- Who regulates?
- How do you regulate?
This is where responsibility comes it. Parts of it are delegation, judgement and trust. Delegation is like how you let your children learn. It is about increasing responsibility slowly and about the levels of delegation (Jürgen Appelo). There are 7 levels
1) Tell: You make a decision for others and you may explain your motivation. A discussion about it is neither desired nor assumed. 2) Sell: You make a decision for others but try to convince them 3) Consult: You ask for input first, after consideration you make a decision 4) Agree: YOu enter discsusision with everyone involve 5) Advise: You will offer others your opinion and hope they listen to yourwise words but it will be their decision, not yours. 6) Inquire: you first leave it to the others to decide and wadterward you ask them to convince you 7) Delegate: You leave the dicsion to them and you don’t want to know about details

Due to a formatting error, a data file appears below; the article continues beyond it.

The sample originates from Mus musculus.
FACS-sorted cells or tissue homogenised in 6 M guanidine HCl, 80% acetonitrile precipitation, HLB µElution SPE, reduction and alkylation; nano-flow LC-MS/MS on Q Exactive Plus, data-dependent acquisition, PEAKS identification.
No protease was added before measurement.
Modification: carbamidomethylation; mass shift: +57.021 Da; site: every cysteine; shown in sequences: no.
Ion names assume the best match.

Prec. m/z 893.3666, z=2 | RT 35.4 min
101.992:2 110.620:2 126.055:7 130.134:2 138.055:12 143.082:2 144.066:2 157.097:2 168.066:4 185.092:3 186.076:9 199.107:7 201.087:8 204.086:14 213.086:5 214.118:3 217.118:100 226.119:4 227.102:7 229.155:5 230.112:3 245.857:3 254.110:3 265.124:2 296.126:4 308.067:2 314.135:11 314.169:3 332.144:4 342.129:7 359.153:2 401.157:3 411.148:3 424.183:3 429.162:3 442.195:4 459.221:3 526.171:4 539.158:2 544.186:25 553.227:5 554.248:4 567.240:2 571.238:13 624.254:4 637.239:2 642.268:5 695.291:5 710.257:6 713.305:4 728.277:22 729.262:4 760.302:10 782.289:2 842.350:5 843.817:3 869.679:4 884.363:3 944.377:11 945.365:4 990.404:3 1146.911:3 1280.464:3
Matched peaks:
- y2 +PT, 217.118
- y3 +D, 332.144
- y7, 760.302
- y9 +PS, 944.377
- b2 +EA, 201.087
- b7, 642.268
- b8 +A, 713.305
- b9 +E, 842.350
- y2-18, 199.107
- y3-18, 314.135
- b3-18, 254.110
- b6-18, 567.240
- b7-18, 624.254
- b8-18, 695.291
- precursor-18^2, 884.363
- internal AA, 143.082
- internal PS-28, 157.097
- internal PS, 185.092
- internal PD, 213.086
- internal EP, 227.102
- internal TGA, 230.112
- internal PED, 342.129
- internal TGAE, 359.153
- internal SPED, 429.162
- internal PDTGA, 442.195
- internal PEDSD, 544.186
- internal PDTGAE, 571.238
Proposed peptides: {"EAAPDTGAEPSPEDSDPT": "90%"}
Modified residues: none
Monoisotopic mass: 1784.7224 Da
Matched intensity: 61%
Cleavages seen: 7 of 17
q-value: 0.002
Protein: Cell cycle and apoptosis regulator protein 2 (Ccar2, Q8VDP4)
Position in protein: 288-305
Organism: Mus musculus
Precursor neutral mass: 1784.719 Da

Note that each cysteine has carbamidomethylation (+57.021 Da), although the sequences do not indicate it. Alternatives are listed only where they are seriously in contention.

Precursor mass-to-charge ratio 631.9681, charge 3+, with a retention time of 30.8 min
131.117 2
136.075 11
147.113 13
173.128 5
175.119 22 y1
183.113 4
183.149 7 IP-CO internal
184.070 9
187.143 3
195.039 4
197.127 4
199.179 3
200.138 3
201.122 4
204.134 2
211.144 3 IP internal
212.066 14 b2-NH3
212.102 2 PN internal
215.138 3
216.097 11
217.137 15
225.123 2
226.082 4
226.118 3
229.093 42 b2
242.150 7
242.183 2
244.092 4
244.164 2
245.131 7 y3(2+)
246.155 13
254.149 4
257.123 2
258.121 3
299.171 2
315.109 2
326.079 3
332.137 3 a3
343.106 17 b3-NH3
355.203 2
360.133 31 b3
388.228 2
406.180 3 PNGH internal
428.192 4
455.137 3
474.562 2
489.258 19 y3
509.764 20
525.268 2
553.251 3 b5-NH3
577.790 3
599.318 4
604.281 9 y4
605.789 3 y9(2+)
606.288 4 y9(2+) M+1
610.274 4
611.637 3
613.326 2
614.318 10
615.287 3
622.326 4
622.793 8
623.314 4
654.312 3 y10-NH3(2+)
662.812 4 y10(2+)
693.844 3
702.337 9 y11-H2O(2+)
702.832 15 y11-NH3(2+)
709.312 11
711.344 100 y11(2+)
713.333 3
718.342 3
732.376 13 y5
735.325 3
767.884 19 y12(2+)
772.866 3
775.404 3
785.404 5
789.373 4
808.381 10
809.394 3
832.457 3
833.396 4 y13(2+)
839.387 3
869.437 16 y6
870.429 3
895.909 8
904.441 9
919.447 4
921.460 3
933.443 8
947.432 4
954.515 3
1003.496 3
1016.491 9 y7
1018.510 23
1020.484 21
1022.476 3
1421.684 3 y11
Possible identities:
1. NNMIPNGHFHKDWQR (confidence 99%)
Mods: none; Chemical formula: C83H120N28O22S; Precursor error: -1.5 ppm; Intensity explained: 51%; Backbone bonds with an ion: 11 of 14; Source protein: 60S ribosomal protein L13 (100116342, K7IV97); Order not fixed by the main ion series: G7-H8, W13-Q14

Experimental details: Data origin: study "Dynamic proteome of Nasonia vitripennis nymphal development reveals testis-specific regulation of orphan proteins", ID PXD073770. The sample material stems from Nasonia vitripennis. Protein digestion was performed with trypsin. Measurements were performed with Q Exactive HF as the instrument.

- Liking/Loving: You are not objective about people you like
- Disliking/Hating: Hatred causes distorted thinking and blindnes to the fact
- Doubt Avoidance: To remove doubt, people rush to decide
- Inconsistence avoidance: YOu resist to change and are unlinkely to change your loyalities, beliefs, habits
- Social proof: Automatic tendency to think/act like those around you
- Express self-regard: You have inflated opnions not just of yourself, but also of people like you
Trust - golden rule
Each has given his best at all times, with the possibilities, the skills and the knowledge that he had given to the time available.
Purpose, vision, strategy & tactics
It is about “why do we the things?”. A lot of times this is not known.
- Purpose: Is your passion
- Vision: is the world you wish to create
- Strategy: is how to get there
- Tactics: ensure you survive the journey
Those questions should be solved top to the bottom, so starting with the purpose and solving the tactics last. You can’t delegate everythink. So the bosses have to care about where to go.
Leadership: This is a check list of things a leader should do:
- Create a strong vision
- Set a direction
- Set boundaries
- Forget carrots and sticks
- Be a teacher
- Admit mistakes
- Lead by example
- Encourage leadership at all levels
- Help people deal with fear
- Adress the elephant in the room
- Improve the system
- Be prepared for a long journey